Monday, 23 March 2020

Singapore border control measures: All short-term visitors barred from entering or transiting in Singapore from 23 March 2020, 11.59pm to reduce further importation of COVID-19 cases

Singapore takes unprecedented step to bar all short-term visitors
Borders to be tightened amid rapidly escalating virus situation around world: Lawrence Wong
By Toh Ting Wei, The Straits Times, 23 Mar 2020

Singapore will significantly tighten its borders from 11.59pm today, 23 March, with all short-term visitors no longer allowed to enter or transit through the country, in a move to reduce the risk of importing coronavirus cases.

Work pass holders and their dependants will be allowed to return to Singapore only if they are employed in sectors that provide essential services such as healthcare and transport.

This will also kick in at 11.59pm today, the Ministry of Health (MOH) said in a statement yesterday.

The measures were announced a day after two patients - a 75-year-old Singaporean woman and a 64-year-old Indonesian man - died of complications due to COVID-19 infection. They were the first deaths the Republic has seen in the outbreak.

National Development Minister Lawrence Wong said at a briefing yesterday morning that the measures to "significantly tighten" Singapore's borders were taken in view of the rapidly escalating COVID-19 outbreak around the world.

To date, there are more than 319,000 COVID-19 cases worldwide and around 13,700 deaths.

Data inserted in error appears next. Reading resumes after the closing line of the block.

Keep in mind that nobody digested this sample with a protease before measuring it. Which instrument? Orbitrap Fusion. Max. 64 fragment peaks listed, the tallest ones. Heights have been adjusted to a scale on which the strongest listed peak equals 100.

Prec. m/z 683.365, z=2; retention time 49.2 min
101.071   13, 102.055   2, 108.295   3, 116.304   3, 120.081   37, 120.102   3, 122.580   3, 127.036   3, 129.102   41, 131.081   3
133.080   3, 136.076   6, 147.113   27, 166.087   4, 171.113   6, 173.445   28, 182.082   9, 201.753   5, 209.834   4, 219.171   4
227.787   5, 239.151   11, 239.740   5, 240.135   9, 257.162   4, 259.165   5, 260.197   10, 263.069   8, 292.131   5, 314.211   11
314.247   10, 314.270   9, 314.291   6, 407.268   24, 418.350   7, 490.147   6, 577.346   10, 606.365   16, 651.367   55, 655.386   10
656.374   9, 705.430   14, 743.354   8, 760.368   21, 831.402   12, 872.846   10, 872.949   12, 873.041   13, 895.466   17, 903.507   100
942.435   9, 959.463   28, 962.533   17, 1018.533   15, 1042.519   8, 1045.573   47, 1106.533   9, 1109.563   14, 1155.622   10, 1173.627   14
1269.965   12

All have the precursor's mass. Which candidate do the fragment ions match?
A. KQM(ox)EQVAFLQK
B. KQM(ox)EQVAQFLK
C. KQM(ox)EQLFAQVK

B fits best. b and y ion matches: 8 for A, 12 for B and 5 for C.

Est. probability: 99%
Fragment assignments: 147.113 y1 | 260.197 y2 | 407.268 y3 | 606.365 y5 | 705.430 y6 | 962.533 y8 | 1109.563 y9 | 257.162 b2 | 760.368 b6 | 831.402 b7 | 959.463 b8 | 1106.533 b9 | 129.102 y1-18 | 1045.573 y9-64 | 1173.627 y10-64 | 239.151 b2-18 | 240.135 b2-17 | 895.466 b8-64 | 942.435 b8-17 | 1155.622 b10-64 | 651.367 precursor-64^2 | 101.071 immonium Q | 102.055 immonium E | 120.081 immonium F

Previously, except for a handful of countries, short-term visitors from elsewhere were allowed to come into Singapore but were issued a 14-day stay-home notice (SHN) upon arrival.

This meant, however, that resources were being expended to serve and enforce SHNs on them, and if they fell ill, to provide them with medical treatment, said Mr Wong. Last Saturday, there were still 533 short-term visitors arriving.

MOH said that in Singapore, almost 80 per cent of new COVID-19 cases over the past three days were imported, most of them Singapore residents and long-term pass holders returning from abroad.

There were 23 new cases confirmed as of noon yesterday, 22 March, with 18 of them imported. This brings the total number of cases to 455, of which 144 have fully recovered.

As previously announced, all returning Singapore citizens, permanent residents and long-term pass holders will continue to be issued a 14-day SHN.